Melodic folk pop, such as James Taylor sounds rather terrific as well, might I add.  Crisp, clear, strumming his guitar, James Taylor sounds just about right.  Sure, a high resolution home system will give you that bit more depth, and life-like quality, but hey, it's a Hi-Fi in a car.  Hey, the way I look at it, let's not forget how atrocious that used to sound like.  All in all, I can't recommend the buyer of a DB9 not spend the money on the B&O BeoSound system, heck, if you have $200k to spend on a car, another 8 or so in extras, particularly when they authoritatively improve the overall driving experience to the degree the B&O does, is money well worth spent.

Whilst in the parking lot of a favorite El-Lay hang-out, I couldn't help but notice the looks the car received - quite simply, you can't help but feel special in this car.  Sure, your typical Ferrari, Lambo or McLaren attract a certain type of clientele, alas, the Aston does too.  Me personally, I'd take the Aston any day - it's just a different league all together.  Who knows, maybe I have been watching Skyfall one too many times.  Sorry, I can't help it.  Aston Martin having been chosen as the first luxury super car manufacturer to partner up with Bang & Olufsen needs to be commended for having acquired this relationship and driven it to its logical conclusion.  Over the years I have driven many a great luxury car, nay super car, but the Aston Martin was always amongst that very top, distinguished class - it's not so much that it screams attention as it oozes confidence and luxury all whilst at the same time barking up to 60 in no time what-so-ever.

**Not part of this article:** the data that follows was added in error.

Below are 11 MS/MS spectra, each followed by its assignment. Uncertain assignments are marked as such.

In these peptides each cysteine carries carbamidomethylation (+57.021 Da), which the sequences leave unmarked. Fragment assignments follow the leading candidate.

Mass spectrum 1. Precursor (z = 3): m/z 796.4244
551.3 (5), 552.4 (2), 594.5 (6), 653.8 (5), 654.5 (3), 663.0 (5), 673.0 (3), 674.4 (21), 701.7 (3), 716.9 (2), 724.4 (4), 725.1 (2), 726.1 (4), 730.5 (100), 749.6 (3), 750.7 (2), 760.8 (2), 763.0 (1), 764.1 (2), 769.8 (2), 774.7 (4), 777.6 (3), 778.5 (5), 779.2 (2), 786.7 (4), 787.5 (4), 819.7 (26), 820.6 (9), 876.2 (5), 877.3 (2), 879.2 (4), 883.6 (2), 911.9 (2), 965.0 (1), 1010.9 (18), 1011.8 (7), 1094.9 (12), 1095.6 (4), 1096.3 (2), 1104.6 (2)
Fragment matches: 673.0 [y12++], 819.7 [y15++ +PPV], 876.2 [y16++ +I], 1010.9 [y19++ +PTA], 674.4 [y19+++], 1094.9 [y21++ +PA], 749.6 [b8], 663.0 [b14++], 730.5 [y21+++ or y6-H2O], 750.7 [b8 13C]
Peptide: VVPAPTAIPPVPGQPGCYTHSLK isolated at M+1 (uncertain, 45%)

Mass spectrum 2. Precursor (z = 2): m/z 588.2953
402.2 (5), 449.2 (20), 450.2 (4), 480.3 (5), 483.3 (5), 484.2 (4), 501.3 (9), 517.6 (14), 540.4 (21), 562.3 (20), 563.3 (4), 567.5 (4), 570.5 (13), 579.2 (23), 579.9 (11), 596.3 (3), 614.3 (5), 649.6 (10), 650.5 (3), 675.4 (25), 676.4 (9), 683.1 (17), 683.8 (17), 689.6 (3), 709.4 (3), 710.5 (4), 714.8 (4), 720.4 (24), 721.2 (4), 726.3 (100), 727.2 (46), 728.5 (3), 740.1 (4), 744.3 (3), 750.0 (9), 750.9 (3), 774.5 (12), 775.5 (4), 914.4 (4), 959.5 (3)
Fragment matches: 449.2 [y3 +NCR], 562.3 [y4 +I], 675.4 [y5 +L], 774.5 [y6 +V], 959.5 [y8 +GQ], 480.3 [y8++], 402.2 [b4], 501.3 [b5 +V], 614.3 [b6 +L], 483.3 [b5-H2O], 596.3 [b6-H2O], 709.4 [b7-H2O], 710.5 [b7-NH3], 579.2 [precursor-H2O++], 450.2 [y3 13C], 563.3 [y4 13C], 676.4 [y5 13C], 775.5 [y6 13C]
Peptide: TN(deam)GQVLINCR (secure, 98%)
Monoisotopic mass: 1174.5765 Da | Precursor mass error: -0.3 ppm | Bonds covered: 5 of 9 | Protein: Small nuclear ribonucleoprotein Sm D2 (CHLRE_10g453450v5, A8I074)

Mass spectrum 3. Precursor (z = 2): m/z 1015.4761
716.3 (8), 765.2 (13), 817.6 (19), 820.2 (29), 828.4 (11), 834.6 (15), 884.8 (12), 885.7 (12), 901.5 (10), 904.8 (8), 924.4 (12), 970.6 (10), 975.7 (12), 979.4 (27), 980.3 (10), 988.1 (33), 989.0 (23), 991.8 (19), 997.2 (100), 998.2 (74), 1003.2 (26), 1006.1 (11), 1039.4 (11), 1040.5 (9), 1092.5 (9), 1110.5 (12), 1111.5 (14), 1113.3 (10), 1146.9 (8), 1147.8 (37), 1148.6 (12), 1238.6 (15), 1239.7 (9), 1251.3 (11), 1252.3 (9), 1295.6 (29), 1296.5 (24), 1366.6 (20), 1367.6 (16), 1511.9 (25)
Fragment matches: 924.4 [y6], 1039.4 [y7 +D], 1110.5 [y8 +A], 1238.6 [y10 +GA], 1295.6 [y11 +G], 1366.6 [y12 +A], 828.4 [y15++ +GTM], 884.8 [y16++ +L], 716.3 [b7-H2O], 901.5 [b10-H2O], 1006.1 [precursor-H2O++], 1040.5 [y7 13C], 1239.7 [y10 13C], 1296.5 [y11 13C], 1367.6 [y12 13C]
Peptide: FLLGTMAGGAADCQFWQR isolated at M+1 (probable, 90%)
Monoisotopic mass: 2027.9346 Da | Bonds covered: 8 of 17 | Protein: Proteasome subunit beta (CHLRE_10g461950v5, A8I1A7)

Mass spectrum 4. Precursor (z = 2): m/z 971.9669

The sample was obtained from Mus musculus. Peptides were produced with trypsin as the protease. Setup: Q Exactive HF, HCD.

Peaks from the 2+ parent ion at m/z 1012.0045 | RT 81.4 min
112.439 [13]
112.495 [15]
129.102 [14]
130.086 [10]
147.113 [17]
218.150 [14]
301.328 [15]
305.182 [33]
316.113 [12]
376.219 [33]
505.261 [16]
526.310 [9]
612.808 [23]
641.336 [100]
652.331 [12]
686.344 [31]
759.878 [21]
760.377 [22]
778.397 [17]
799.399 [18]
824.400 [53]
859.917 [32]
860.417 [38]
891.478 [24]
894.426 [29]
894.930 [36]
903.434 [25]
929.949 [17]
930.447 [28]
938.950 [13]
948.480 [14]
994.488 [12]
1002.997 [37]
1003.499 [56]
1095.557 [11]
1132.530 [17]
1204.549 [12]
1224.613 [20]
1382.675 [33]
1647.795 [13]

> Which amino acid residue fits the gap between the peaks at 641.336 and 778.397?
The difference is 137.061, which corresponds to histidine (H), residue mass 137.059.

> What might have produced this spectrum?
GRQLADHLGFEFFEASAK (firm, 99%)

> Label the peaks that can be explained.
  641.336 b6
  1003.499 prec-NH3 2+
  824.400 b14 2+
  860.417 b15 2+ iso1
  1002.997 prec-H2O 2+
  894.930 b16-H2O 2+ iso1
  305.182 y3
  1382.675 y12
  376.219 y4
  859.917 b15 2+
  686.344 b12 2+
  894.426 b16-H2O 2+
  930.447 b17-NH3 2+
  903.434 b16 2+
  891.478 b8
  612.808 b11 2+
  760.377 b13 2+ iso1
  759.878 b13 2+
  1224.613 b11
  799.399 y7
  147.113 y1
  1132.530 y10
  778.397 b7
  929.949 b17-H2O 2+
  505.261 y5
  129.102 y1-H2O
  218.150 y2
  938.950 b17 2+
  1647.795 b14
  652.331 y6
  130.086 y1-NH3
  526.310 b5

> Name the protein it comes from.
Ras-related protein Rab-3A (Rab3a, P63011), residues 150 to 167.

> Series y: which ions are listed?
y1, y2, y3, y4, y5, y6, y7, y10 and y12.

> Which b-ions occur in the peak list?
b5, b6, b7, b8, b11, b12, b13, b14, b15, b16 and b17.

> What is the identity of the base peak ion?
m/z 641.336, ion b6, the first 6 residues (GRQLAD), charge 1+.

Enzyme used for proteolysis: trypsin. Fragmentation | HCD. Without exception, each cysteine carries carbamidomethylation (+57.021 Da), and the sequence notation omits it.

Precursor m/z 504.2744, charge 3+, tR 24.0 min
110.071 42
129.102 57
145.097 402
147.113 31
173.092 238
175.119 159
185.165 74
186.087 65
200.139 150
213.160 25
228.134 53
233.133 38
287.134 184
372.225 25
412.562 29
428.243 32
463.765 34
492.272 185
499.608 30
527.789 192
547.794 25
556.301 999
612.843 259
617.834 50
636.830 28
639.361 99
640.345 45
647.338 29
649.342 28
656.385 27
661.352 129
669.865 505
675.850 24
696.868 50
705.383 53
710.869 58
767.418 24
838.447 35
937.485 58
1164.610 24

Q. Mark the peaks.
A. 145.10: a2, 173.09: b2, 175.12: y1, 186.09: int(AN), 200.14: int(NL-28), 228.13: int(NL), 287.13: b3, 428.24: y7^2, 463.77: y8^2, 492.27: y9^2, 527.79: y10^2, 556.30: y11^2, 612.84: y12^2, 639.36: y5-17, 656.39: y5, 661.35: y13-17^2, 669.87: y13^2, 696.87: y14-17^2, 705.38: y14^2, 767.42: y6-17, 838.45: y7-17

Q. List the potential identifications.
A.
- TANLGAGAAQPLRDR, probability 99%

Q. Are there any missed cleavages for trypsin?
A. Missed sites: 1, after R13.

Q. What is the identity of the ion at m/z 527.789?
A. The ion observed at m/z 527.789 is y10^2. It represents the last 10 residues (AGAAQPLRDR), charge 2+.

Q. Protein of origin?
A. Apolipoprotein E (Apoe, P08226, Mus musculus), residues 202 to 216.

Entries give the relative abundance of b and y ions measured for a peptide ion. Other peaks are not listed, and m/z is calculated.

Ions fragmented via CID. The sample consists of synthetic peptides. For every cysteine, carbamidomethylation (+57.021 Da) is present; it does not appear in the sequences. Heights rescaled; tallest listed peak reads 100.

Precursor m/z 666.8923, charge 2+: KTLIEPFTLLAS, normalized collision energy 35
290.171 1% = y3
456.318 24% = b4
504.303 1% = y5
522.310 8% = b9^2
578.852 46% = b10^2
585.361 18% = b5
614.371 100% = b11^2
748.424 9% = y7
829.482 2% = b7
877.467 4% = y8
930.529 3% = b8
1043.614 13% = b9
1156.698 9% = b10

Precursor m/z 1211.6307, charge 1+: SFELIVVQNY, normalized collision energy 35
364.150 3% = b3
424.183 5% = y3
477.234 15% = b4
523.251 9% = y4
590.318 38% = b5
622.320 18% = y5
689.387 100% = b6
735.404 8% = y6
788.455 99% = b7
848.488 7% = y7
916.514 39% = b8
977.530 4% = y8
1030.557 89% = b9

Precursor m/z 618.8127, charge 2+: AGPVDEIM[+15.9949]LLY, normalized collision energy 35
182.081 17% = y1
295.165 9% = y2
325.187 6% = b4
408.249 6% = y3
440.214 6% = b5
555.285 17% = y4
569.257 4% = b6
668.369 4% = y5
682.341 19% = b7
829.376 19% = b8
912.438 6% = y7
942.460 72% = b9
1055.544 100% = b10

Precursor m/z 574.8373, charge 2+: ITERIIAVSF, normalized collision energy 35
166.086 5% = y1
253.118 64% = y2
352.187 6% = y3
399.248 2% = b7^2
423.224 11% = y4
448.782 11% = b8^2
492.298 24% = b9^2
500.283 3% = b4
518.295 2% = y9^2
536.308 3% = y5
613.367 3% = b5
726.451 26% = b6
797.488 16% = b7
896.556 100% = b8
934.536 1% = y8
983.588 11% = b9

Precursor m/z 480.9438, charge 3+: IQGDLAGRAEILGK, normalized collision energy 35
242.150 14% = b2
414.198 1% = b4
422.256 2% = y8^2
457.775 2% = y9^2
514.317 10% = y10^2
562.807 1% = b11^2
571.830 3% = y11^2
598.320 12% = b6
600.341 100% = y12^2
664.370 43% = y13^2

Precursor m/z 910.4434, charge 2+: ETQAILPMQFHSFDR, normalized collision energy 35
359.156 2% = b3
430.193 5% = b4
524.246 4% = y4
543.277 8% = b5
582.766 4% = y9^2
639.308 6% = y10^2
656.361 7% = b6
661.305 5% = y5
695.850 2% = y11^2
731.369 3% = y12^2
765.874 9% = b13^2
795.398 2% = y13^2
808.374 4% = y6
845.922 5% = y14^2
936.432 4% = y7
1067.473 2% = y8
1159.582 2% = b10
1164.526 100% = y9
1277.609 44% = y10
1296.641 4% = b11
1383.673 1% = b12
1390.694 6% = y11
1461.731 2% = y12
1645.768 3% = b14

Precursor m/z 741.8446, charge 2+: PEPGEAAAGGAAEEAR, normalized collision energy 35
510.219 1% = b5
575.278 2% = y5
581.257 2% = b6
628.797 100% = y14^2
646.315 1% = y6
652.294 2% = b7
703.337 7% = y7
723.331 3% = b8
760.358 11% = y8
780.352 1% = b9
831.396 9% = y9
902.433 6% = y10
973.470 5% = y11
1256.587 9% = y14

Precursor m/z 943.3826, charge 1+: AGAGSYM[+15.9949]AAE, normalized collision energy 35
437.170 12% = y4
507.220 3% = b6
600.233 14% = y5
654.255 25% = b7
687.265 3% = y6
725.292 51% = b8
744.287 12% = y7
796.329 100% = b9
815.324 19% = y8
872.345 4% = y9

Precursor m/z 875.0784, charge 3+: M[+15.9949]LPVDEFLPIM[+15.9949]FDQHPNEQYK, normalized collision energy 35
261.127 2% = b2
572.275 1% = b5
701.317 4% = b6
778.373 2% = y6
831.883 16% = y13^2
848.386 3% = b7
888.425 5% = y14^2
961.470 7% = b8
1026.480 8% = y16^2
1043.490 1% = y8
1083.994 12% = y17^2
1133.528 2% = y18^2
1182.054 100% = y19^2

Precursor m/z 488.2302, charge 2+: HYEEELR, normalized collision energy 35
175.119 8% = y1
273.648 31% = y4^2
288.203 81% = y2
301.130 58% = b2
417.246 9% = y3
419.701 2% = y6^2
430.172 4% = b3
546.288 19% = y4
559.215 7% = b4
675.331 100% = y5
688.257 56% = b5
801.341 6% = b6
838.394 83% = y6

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Bang & Olufsen too, need to be congratulated for their efforts - let's not forget just how difficult it is to integrate a Hi-Fi system in a car environment, specifically in such a confined space as the DB9.  Yes, there's fancy DSP holding a tight grip on the sound, yes, a home Hi-Fi will at times give you more of what an audiophile aspires, but hey, this ain't too shabby for a car.  Certainly not for a system costing $8400.  Heck, my current speaker  cablers from EINSTEIN cost more than that.  Who knows, maybe the slightly larger Vanquish or 4 door Rapide offer up a bit more Hi-Fi air and depth on top; for now, for this grand tourer, the BeoSound is about as good as it gets.  Quibbles?  The user interface could maybe use an all touch based UI, it is 2013 after all.  On the other hand, to be honest, I didn't miss that.  The draw and attention to more important things is that much more captivating.  From the engine's roar to sixtyfivehundred rpm (especially when switched to "sport" mode) to the precise turn-in of the steering and superb neck-snapping handling of the chassis, this car is perhaps the golden goose for Aston Martin.  I know it would be mine.  Most highly recommended, and please, do order the B&O BeoSound; you'd be shocked at how good it will sound, fancy V12 under the bonnet and all.  A+++